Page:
Job Quality and Income Security2020-08-10T16:20:00-04:00

Job Quality and Income Security

A good job provides workers and their families with a path to economic security with adequate wages for supporting themselves in the present and the tools for building future prosperity through saving, caring for and supporting family members and loved ones in the future. IWPR provides research and analysis on the impact quality jobs have on the economic well-being of workers, families, businesses, and communities.

We provide research and analysis on issues related to work-family policies, such as paid sick and family medical leave; wages, the social safety, and economic impact payments; benefits, health insurance, retirement security and pension access; scheduling, job security and flexibility; and career mobility and advancement.

Unpaid Care Work
Providing Unpaid Household and Care Work in the United States: Uncovering Inequality

In the United States, women spend considerably more time than men over their lifetime doing unpaid household and care work. The unequal distribution of this work—work that is essential for families and societies to thrive—not only limits women’s career choices and economic empowerment, but also affects their overall health and well-being.

Basic Economic Security
Basic Economic Security in the United States

To experience economic security, working adults must have enough income to meet their basic monthly expenses and save for emergencies and retirement. The Basic Economic Security Tables (BEST) Index provides a measure of how much income working adults of different family types need to be economically secure in each state.

Paid Leave
Paid Family Leave Increases Mothers’ Labor Market Attachment

The United States is the only OECD country that does not guarantee a right to paid maternity leave. Evidence suggests that improving access to paid leave in the United States has health and economic benefits for families.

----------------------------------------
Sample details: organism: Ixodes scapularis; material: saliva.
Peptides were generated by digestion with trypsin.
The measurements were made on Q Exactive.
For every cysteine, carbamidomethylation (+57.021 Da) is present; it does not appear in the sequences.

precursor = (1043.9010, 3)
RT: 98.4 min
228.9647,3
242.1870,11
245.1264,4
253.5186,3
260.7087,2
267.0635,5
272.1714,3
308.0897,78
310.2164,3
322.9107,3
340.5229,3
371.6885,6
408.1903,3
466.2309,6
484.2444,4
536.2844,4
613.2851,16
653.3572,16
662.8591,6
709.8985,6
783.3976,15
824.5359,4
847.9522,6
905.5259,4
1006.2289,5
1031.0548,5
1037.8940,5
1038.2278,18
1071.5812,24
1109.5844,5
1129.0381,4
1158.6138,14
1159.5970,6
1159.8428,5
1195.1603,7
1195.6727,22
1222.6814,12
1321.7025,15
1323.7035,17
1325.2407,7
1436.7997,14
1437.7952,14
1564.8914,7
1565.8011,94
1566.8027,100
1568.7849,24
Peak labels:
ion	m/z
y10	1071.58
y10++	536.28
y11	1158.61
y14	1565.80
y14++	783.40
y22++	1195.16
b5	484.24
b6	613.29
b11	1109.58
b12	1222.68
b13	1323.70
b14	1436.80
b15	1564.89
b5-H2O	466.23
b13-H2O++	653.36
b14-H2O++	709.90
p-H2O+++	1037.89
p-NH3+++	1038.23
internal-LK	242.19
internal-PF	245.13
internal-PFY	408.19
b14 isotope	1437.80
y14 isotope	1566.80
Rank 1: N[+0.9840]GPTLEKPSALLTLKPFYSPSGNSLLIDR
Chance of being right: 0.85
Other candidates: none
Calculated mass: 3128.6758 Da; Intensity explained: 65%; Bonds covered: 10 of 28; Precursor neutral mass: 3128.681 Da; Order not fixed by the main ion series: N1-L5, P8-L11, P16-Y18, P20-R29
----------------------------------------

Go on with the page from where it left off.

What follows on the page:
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Estimating Usage and Costs of Alternative Policies to Provide Paid Family and Medical Leave in the United States

This brief summarizes a simulation analysis of five different paid family and medical leave model programs selected to show a range of generosity of provision and based on working programs in three states (California 2002 legislation and 2016 revisions, New Jersey, and Rhode Island) and a federal proposal (the FAMILY Act), all applied to the national workforce.

By |January 19, 2017|

Estimating the Distributional Impacts of Alternative Policies to Provide Paid Sick Days in the United States

DOWNLOAD REPORT This brief explores the distributional impact of three alternative policy models for providing paid sick days to U.S. workers taken from actual policies in the states (San Francisco and Vermont) and a federal proposal (Healthy Families Act). Depending on the reason [...]

By |January 19, 2017|

Undervalued and Underpaid in America: Women in Low-Wage, Female-Dominated Jobs

This report investigates women’s experiences in large, low-wage, growing, female-dominated occupations, comparing demographic data and indicators of economic security between 1994 and 2014, and projecting growth rates to 2024.

Paid Sick Days Access and Usage Rates Vary by Race/Ethnicity, Occupation, and Earnings

Utilizing data from the 2014 National Health Interview Survey (NHIS), this briefing paper estimates the proportion of public and private sector workers ages 18 and older with access to paid sick days, and their use of paid sick days, by race and ethnicity, immigration status, occupation, earnings, job level (supervisor/nonsupervisory status), and other demographic and occupational characteristics.

By |February 17, 2016|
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